Flight testing of the Boeing 787 powered with General Electric's GEnx-1B turbofan engines is approximately 95% complete, and extended twin-engine operations (ETOPs) testing is "now underway and progressing well", the US airframer's chairman, president and CEO Jim McNerney said today.
During a third-quarter earnings conference call, McNerney also said Boeing is seeing an improvement in the quality, productivity and condition of 787 assembly in its production system.
The company this month will move from a production rate of two aircraft per month to 2.5 aircraft per month. Boeing's new 787 assembly facility in Charleston, South Carolina is also "progressing to plan" as production on the first 787 continues. First delivery from Charleston "is on track" for next year, said McNerney.
While updated guidance provided by Boeing reflects fewer 787 deliveries by year-end, work being done now "is all about burning down the work while ensuring the quality our customers expect" at delivery, said McNerney.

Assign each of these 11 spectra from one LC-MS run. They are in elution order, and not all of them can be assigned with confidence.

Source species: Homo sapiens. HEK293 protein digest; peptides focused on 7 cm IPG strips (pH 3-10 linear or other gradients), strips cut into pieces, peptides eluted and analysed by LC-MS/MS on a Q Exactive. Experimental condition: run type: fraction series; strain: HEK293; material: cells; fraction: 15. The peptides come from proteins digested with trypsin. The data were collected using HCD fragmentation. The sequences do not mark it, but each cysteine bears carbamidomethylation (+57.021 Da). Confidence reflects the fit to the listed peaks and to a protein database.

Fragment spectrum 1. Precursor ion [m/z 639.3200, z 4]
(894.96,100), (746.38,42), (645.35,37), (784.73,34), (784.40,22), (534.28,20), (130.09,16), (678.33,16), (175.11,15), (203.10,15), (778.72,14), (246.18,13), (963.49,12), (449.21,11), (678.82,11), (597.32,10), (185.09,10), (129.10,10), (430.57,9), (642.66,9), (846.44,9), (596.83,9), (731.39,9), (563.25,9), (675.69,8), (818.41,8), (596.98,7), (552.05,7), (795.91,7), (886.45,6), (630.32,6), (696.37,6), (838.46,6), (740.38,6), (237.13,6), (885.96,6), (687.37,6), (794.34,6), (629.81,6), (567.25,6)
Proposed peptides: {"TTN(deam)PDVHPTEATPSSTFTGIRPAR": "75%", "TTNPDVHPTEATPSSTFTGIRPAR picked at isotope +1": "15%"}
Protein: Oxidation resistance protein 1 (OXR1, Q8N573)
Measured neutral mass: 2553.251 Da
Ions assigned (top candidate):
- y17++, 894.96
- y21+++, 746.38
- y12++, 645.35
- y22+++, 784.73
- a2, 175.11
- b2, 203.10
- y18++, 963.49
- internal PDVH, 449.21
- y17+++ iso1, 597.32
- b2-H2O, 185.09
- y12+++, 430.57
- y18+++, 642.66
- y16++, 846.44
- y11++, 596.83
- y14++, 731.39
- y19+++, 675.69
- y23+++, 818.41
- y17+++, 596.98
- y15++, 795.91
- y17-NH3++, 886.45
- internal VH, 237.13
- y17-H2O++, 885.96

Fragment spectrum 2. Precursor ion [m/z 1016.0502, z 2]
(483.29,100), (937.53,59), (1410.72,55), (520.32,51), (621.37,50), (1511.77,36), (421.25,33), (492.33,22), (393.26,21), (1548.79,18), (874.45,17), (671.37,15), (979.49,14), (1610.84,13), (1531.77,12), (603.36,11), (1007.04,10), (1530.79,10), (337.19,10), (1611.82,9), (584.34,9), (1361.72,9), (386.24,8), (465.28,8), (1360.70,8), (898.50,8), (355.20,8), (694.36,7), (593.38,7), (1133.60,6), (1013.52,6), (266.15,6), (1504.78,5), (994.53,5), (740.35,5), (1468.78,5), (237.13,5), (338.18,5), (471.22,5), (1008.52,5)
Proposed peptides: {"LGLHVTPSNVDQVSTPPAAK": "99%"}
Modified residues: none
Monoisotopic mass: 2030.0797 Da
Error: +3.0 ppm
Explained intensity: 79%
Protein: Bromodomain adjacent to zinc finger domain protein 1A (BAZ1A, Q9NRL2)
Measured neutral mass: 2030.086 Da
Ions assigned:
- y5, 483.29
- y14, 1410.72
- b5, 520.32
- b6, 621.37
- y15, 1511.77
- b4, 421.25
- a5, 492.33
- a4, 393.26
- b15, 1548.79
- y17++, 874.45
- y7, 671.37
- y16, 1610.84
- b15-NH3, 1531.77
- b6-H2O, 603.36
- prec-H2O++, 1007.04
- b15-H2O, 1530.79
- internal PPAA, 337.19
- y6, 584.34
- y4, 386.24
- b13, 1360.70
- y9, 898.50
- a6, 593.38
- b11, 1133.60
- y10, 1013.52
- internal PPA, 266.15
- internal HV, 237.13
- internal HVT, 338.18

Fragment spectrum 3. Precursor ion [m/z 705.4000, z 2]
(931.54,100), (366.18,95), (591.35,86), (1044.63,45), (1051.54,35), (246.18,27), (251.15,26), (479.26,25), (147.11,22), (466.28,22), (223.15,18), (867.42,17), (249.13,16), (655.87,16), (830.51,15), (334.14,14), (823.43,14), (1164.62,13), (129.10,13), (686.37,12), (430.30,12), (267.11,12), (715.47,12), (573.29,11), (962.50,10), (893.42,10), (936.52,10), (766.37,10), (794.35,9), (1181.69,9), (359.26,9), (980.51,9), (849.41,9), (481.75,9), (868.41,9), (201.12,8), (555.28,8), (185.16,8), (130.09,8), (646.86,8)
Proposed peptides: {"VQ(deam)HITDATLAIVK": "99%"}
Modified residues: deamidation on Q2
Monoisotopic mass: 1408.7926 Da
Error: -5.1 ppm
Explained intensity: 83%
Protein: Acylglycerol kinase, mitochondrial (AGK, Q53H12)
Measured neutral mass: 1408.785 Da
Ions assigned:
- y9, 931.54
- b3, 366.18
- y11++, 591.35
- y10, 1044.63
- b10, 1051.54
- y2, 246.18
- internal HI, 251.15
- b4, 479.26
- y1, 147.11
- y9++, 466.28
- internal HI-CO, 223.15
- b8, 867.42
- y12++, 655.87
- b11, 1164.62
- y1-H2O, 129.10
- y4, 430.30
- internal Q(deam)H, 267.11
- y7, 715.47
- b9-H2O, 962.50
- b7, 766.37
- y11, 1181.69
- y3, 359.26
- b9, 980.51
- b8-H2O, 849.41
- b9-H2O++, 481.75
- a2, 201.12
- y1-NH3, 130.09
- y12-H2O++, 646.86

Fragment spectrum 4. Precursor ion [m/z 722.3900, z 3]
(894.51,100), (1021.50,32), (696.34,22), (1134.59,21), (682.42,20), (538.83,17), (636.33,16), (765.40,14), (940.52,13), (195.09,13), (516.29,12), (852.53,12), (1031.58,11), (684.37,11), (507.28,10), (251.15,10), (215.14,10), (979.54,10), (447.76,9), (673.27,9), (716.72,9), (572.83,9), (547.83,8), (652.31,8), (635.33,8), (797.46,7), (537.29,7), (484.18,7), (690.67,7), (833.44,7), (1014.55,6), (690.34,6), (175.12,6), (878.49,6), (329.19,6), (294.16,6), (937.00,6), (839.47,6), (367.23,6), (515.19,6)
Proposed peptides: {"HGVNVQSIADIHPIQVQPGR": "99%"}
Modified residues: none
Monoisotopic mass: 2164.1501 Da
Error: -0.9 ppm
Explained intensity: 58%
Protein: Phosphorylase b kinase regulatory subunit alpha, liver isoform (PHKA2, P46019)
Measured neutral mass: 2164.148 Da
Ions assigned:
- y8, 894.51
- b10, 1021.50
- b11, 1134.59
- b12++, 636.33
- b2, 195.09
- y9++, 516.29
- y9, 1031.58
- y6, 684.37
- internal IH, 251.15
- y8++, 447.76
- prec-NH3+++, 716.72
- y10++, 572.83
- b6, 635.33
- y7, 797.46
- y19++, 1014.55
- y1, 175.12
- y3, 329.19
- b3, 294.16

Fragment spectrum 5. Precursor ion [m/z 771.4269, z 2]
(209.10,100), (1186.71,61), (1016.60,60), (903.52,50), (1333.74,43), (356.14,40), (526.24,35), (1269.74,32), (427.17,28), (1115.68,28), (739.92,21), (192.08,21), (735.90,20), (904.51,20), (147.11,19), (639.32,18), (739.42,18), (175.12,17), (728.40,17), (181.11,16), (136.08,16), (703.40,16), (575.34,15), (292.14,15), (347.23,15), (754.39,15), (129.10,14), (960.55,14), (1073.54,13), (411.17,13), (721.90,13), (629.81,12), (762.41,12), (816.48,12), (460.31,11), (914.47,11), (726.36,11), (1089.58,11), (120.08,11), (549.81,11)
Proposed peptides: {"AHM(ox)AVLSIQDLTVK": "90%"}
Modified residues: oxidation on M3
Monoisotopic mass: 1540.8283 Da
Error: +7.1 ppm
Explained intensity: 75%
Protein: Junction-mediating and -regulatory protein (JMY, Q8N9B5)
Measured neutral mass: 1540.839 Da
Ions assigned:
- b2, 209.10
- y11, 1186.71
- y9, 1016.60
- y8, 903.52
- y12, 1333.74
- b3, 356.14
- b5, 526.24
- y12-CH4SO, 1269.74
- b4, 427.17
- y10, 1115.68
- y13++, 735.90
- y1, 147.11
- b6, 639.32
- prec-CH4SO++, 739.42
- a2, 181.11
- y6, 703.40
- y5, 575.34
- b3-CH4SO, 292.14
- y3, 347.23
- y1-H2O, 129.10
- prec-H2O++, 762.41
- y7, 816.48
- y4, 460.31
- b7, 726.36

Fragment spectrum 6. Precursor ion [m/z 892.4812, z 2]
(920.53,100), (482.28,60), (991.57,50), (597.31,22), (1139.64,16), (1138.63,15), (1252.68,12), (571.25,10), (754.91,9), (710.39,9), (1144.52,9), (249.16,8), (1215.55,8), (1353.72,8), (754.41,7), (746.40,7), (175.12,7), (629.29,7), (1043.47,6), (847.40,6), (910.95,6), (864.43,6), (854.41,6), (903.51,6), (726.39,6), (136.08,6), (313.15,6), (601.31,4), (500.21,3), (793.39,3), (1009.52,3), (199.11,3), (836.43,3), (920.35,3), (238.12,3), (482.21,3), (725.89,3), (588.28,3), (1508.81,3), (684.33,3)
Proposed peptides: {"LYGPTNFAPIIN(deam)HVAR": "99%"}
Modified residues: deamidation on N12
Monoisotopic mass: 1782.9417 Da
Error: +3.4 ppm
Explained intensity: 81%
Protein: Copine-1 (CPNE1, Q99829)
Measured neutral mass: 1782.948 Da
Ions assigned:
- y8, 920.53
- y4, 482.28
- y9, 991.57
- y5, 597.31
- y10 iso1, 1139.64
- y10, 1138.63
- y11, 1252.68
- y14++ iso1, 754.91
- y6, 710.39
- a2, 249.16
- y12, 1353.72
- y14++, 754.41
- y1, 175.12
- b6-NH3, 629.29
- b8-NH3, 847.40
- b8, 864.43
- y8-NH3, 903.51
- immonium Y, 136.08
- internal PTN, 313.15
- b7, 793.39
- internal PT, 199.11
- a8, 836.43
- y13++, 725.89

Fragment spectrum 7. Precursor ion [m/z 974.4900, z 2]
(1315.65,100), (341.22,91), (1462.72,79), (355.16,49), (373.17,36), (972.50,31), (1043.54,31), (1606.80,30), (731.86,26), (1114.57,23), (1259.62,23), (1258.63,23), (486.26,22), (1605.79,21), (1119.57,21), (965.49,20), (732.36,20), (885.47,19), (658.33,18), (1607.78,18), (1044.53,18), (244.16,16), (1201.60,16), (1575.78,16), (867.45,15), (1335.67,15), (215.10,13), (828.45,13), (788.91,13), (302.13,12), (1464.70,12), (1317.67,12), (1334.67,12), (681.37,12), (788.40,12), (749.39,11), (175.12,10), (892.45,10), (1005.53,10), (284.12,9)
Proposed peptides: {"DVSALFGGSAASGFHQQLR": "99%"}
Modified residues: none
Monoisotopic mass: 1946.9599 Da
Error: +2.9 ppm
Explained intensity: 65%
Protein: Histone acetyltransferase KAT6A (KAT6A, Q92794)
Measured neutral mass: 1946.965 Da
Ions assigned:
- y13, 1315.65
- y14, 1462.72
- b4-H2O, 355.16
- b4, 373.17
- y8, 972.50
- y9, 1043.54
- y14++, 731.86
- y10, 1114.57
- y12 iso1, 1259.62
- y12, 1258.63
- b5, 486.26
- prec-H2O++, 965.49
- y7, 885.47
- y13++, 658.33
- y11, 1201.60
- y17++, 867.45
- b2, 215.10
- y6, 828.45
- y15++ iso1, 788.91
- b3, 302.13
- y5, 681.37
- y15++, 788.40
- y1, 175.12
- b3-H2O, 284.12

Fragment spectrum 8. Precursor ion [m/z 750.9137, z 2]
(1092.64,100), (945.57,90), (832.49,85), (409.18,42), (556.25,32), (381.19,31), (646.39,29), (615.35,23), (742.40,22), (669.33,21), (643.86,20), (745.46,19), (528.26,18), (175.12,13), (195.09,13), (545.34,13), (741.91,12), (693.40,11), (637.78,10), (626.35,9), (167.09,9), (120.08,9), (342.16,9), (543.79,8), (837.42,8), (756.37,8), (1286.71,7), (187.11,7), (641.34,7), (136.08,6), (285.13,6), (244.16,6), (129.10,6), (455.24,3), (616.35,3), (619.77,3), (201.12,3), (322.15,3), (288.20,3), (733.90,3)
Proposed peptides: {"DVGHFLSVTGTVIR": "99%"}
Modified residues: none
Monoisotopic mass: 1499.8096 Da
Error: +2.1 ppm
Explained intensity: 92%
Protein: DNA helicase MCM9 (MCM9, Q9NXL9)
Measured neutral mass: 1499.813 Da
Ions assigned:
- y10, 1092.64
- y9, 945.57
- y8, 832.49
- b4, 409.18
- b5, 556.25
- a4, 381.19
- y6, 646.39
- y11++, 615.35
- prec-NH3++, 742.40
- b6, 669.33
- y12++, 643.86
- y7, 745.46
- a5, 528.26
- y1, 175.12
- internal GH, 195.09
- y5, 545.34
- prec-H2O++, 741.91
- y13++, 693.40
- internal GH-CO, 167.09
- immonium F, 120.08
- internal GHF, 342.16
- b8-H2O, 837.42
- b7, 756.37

He said Boeing is "applying a disciplined approach" as it readies for rate increases that will take Boeing to a production rate of 10 787s per month in 2013. If the timeframe for getting to that rate were to slip by a quarter or so, he added, it would not have a significant implication on profitability.
Boeing today announced that its 787 programme has been set at a break-even quantity of 1,100 units. The figure is some 100 units higher than had been expected, and far exceeds the 400-unit figures set for the 777, 737NG, 747, 757 and 767 programmes.
Company chief financial officer James Bell said the initial accounting quantity on the 787 is in line with previous programmes given the anticipated demand for the 787 of 5000 units - or 10 years production.